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On Some Alleged Humean Insights and Oversights

Published online by Cambridge University Press:  24 October 2008

Donald F. Henze
Affiliation:
Department of Philosophy, San Fernando Valley State College

Extract

The knockdown argument, the logically impregnable position are rarities in philosophy. Indeed, there are some who might argue (guardedly of course) that no philosophical argument or position is immune from damaging criticism: what seems utterly convincing to one generation of philosophers is 1iable to be held up as a classic blunder by the next. Nevertheless, Hume's presentation of the problem of evil and his allied criticisms of a Christian-type theism (in the Dialogues Concerning Natural Religion, esp. Parts X and XI) have seemed conclusive to an impressive array of nineteenth- and twentieth-century philosophers, and both his efforts, consequently, might be regarded as likely exceptions to the principle of philosophical fallibility. But now, in a fairly recent article, Professor Nelson Pike has seen fit to challenge even these supposedly reliable cornerstones of our philosophical heritage. More recently still, Pike has included this article, unchanged, in an anthology which he has edited, and he has backed it up with an introductory note which reaffirms his challenge to Hume on evil.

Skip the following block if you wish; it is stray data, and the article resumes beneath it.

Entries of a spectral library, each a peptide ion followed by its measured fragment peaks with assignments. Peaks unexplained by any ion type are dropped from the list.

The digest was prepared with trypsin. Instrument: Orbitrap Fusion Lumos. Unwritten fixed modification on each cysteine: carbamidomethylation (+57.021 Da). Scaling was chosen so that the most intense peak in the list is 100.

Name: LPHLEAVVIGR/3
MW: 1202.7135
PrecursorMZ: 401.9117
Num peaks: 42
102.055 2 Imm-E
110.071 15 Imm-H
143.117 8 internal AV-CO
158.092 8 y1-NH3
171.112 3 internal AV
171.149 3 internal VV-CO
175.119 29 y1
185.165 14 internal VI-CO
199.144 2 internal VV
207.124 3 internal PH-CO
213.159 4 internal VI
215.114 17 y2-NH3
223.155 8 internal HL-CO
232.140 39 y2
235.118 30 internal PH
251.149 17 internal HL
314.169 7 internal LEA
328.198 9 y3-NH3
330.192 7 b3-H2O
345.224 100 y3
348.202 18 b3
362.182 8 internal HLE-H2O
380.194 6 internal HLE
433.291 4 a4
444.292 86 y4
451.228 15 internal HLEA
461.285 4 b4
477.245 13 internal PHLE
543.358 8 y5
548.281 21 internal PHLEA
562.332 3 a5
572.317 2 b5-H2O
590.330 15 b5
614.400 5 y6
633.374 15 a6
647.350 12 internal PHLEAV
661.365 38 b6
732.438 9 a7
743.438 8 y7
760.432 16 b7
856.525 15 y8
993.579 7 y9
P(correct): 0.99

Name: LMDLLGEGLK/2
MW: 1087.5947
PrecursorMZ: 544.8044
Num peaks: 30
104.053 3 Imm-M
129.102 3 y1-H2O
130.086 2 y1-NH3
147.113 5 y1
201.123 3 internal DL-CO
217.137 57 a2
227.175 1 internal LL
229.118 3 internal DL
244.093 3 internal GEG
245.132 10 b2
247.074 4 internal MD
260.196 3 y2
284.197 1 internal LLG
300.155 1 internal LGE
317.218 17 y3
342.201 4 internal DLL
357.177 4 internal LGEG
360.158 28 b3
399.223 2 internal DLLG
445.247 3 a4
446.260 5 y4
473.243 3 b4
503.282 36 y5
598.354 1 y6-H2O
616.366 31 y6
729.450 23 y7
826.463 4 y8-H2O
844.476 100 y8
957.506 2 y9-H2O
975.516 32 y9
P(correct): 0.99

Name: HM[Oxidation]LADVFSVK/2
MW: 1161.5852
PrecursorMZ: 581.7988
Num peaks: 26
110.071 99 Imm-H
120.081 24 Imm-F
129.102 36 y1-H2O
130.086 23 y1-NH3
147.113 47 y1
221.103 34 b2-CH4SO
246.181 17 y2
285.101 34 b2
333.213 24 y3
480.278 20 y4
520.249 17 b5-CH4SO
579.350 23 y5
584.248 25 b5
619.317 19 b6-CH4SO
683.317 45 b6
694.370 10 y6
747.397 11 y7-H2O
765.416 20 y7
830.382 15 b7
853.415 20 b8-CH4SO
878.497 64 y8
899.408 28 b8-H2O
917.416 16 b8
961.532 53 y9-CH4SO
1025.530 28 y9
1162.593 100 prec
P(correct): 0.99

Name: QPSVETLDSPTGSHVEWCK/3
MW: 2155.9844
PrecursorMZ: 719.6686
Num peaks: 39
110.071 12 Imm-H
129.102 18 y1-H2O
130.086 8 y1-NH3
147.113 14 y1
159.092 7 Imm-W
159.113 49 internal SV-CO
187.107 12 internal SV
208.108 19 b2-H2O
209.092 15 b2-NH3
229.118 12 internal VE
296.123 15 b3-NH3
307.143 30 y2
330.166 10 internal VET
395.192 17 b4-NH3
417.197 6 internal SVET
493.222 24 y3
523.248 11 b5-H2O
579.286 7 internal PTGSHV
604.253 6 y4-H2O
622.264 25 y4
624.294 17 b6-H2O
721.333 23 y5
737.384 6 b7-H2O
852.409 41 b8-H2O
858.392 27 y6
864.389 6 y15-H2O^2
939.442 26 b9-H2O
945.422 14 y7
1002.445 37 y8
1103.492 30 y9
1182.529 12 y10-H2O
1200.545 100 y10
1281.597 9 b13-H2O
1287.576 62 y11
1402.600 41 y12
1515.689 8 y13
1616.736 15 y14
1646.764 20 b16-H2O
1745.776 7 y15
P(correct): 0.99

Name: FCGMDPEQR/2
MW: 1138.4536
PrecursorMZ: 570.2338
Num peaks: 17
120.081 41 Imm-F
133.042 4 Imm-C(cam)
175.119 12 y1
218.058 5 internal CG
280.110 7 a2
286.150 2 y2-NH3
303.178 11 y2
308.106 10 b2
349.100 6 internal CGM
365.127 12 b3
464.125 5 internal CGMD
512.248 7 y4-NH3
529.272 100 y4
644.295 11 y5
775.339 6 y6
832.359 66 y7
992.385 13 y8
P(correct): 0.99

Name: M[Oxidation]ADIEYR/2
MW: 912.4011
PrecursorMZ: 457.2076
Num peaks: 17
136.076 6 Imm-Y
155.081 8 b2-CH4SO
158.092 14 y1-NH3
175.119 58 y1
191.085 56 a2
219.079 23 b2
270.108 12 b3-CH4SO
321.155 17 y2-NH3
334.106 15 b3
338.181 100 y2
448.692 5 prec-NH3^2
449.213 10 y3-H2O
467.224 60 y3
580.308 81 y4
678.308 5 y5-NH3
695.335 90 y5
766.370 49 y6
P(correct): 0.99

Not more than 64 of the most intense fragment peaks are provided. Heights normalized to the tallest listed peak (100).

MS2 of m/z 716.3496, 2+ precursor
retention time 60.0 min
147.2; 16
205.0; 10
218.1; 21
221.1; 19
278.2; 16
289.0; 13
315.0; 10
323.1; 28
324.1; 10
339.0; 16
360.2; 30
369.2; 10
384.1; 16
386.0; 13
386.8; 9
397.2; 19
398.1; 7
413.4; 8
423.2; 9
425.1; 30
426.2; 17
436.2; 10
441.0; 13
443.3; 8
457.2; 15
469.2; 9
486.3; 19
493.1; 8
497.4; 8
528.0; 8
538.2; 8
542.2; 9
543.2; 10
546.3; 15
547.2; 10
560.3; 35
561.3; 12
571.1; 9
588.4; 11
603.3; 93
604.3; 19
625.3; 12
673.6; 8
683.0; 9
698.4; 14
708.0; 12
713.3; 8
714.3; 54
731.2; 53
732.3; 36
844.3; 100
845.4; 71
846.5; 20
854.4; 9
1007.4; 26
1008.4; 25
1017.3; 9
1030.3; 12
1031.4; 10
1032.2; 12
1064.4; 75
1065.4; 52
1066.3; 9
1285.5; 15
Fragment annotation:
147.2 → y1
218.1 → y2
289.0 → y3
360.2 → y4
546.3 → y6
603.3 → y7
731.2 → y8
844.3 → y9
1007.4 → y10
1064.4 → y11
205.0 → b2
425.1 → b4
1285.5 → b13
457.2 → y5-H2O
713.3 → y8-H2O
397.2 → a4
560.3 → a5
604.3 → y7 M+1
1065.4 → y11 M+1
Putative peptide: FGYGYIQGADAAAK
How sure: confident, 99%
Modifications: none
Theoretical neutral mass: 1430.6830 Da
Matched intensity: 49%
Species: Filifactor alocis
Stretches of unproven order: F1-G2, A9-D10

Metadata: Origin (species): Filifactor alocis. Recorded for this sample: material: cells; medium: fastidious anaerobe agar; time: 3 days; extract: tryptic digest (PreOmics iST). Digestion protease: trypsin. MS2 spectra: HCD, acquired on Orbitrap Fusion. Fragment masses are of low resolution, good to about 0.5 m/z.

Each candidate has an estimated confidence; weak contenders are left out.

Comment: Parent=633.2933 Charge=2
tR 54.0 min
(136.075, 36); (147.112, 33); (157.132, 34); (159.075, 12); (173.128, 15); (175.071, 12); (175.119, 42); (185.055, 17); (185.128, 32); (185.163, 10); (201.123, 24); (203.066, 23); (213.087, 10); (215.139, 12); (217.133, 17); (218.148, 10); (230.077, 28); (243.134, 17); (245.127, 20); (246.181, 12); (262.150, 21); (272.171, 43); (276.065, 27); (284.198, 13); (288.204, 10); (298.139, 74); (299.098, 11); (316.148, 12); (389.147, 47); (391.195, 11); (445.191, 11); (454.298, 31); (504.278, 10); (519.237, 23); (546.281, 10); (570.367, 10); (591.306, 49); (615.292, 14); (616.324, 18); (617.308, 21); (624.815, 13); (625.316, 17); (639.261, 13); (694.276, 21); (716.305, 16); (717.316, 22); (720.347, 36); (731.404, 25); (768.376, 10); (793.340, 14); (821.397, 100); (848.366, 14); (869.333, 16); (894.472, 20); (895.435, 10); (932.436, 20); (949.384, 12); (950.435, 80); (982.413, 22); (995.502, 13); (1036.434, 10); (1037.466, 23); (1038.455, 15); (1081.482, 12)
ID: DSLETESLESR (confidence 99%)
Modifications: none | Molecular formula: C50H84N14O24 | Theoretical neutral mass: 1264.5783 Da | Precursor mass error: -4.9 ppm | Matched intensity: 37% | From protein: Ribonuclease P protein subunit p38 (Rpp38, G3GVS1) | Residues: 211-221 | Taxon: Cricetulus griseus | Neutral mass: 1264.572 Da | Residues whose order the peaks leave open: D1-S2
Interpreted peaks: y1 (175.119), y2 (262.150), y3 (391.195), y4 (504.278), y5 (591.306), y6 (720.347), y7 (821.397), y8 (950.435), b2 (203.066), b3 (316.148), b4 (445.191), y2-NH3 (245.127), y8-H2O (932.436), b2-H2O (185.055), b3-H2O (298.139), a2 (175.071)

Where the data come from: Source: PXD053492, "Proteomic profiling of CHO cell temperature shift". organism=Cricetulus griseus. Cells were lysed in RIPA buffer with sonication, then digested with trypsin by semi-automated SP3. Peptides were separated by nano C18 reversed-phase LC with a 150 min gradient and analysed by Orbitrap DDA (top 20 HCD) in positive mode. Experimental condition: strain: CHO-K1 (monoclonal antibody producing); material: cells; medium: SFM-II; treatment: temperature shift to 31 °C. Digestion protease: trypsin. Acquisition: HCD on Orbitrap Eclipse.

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Copyright © Cambridge University Press 1970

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References

page 369 note 1 Hume on Evil’, The Philosophical Review, Vol. LXXII, No. 2, April 1963.Google Scholar

page 369 note 2 God and Evil: Readings on the Theological Problem of Evil, ed. Pike, Nelson for the Contemporary Perspectives in Philosophy Series (Engelwood Cliffs, N.J.: Prentice-Hall, Inc., 1964).Google Scholar Pike's ‘Hume on Evil’ is reprinted on pp. 85–102; his ‘Introduction’ appears on pp. 1–5. All page references to either piece by Pike will be to pages in this anthology.

page 370 note 1 Pike, following Hume, does not make much use of the term ‘evil’ in discussing the problem of evil. Instead, he uses ‘“suffering” as short for “suffering pain, superstition, wickedness, and so on’ (p. 86, fn. 2). I shall follow Pike's usage in this paper.

page 371 note 1 Penelhum, Terence, ‘Divine Goodness and the Problem of Evil’, Religious Studies, Vol. II, pp. 95107.Google Scholar

page 372 note 1 Cf. Antony Flew's argument in the symposium ‘Theology and Falsification’, New Essays in Philosophical Theology, ed. Flew, A. and Maclntyre, A. (London: SCM Press Ltd., 1955).Google Scholar

page 372 note 2 E.g. Dialogues, ed. Smith, Kemp (Library of Liberal Arts): Pt. II, pp. 142–3Google Scholar; Pt. III, pp. 156–7; Pt. IV, pp. 158–9; Pt. X, p. 199; Pt. XI, pp. 203, 211–12; Pt. XII, pp. 219, 227.

page 373 note 1 See, e.g. Summa Theologica: I, Q. 25, a. 3.

page 375 note 1 Dialogues, Pt. XI, p. 211. Quoted by Pike, p. 97.

page 376 note 1 This is a debatable point. Can one really divorce a person's moral attributes from other capacities and abilities of his such as intelligence and power? Could a being possess ‘a goodness like the human’ and still be omnipotent and omniscient? I leave these questions unanswered.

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